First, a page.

Black people in rural areas continue to experience health disparities
Despite federal health programs, Black adults in rural areas of the United States have a higher mortality rate from several chronic health conditions than white adults.
The researchers used data from 1999–2018 to compare mortality rates from diabetes, high blood pressure, heart disease, and stroke in Black people and white people aged 25 years and older.
They found that Black adults living in rural locations had the highest rate of mortality from all four conditions in comparison with white adults.
Numerous healthcare-related inequities persist among different racial groups. For example, research has shown that Black people experience lower life expectancy, have higher rates of high blood pressure, and receive fewer flu vaccinations than white people.
Structural inequities in healthcare may have a more significant effect on Black people living in rural locations than those living in urban areas, where healthcare may be more accessible.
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To investigate rural and urban trends in health disparities and determine whether the gaps between racial groups are closing, researchers from Beth Israel Deaconess Medical Center (BIDMC) used data from the Centers for Disease Control and Prevention (CDC). Specifically, they used the CDC WONDER databases to compare annual mortality rates between Black adults and white adults.
The investigators looked at age-adjusted mortality rates between 1999 and 2018 in rural and urban areas for both Black and white people aged 25 years and older. They examined the death rates associated with four health conditions: heart disease, diabetes, high blood pressure, and stroke.
Over the 20-year timeframe, the researchers found:
Black adults had consistently higher death rates from all four conditions in both rural and urban areas than white adults.
The highest mortality rates from each health condition occurred in Black adults residing in rural areas.
Mortality rates from diabetes and high blood pressure complications were nearly two and three times higher, respectively, in Black adults than in white adults.
For diabetes and high blood pressure, the mortality rate gap between white adults and Black adults narrowed over the past 2 decades in urban areas. This also occurred in rural locations but to a lesser extent.
For heart disease, the mortality rate gap between the two racial groups narrowed at a similar rate in rural and urban areas, whereas for deaths due to stroke, the gap narrowed more rapidly in rural areas.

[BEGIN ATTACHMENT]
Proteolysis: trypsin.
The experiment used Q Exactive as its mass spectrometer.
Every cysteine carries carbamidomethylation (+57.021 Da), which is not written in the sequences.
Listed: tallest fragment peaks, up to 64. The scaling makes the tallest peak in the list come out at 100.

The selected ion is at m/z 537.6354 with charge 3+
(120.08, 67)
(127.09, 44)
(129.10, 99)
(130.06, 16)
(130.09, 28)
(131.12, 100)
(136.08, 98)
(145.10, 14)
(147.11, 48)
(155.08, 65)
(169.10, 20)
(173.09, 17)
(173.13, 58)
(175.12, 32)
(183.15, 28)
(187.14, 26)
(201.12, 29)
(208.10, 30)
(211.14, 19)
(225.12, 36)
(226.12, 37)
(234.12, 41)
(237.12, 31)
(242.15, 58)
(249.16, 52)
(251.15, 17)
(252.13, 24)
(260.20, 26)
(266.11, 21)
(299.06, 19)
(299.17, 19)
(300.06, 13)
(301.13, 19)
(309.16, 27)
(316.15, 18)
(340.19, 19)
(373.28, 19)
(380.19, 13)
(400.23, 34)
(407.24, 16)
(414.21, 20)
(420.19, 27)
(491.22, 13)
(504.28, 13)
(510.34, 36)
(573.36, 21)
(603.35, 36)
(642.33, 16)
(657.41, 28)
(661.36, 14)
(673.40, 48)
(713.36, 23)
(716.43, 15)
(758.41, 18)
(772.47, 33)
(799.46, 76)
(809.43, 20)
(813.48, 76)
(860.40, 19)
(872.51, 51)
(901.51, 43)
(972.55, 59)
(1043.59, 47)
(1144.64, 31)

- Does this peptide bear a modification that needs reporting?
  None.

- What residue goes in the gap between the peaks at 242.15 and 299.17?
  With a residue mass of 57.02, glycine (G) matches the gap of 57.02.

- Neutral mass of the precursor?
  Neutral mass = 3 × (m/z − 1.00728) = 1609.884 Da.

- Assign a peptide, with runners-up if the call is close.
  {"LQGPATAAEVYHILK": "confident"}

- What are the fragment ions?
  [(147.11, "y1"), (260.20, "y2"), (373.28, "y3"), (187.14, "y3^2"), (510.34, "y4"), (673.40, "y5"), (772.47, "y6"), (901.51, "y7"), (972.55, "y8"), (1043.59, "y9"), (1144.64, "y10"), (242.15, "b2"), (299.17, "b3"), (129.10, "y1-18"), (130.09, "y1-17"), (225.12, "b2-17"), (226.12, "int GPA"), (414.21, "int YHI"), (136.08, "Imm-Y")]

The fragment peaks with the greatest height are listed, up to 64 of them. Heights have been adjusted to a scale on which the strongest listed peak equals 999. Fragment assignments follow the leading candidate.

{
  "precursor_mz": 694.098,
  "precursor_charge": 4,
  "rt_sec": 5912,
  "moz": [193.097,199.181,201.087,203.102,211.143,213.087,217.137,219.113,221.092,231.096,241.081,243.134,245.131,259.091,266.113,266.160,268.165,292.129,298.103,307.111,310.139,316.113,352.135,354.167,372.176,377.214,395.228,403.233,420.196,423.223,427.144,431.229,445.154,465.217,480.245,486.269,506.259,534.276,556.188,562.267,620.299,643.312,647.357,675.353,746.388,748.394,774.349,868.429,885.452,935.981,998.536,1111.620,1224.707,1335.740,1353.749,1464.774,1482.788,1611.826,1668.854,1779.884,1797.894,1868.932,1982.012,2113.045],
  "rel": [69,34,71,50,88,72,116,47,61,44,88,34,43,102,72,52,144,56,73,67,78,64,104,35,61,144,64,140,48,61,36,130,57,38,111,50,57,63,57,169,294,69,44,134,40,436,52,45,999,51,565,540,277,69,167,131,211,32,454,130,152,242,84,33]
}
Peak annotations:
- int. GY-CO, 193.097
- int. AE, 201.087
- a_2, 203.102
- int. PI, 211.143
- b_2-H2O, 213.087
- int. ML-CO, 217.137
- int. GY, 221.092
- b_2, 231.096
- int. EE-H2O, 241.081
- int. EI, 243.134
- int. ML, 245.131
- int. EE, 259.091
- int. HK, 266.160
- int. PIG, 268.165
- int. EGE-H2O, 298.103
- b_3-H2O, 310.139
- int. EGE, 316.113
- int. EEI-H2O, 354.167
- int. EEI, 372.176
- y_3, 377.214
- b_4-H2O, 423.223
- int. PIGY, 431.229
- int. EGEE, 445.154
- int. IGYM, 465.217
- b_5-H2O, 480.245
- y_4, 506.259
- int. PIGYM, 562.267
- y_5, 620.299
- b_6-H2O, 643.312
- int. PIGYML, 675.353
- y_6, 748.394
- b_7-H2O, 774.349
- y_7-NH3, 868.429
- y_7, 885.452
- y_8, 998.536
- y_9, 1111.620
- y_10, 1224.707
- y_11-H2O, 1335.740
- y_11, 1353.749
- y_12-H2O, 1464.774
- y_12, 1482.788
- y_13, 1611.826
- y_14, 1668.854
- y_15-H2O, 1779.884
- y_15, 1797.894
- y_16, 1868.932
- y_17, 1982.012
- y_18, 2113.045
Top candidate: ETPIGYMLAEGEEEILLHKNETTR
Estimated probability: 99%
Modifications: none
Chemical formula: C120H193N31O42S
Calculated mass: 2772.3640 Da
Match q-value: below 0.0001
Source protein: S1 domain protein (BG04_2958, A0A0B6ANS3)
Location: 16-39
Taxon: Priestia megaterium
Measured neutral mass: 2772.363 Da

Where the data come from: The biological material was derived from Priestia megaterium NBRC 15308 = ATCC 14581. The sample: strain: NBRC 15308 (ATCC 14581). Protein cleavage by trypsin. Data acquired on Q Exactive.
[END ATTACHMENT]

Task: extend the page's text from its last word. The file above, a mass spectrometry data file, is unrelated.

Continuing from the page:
“The persistent racial disparities for diabetes and high blood pressure-related mortality in rural areas may reflect structural inequities that impede access to primary, preventive, and specialist care for rural Black adults.”
– Rahul Aggarwal, M.D., a clinical fellow in the Department of Medicine at BIDMC
Aggarwal also says that the heart disease and stroke mortality gap between Black and white adults may have narrowed in rural areas because of several factors.
These include improvements in emergency services, expansion of referral networks, and the creation of more healthcare facilities specific to stroke and heart care in rural locations.
The reduced length in time from diagnosis to treatment is another factor that the researcher mentions.
The same team of researchers also looked at how federal programs are affecting the existing health disparities, publishing a separate letter on these findings in JAMA.
Although federal agencies have implemented programs in hospitals to help Black adults obtain access to healthcare, it is unknown whether these federally mandated “pay for performance” programs have improved health disparities.
These programs exist in more than 3,000 hospitals across the U.S. They work by rewarding or penalizing healthcare organizations dependent on their patient outcomes.
When looking at the data, the team found that hospitals and healthcare facilities that predominately care for Black adults are more likely to experience a higher number of penalties than rewards. This may reduce their ability to improve the level of healthcare in this population.
Rishi K. Wadhera, M.D., from the Smith Center for Outcomes Research in Cardiology at BIDMC, concludes:
“We know that there are substantial gaps in health outcomes between Black and white adults in the U.S.”
“Disproportionately penalizing already under-resourced hospitals that care for Black communities makes very little sense, is not going to improve health equity and may, instead, unintentionally widen disparities. We need a more thoughtful approach.”
Although the results were age-adjusted, it is unclear whether males and females accounted for equal proportions of the deaths from all the examined health conditions.
As risk factors and disease progression patterns for some of these conditions differ between the sexes, dividing the data further into male and female groups could clarify any discrepancies in the results due to sex-specific risk factors.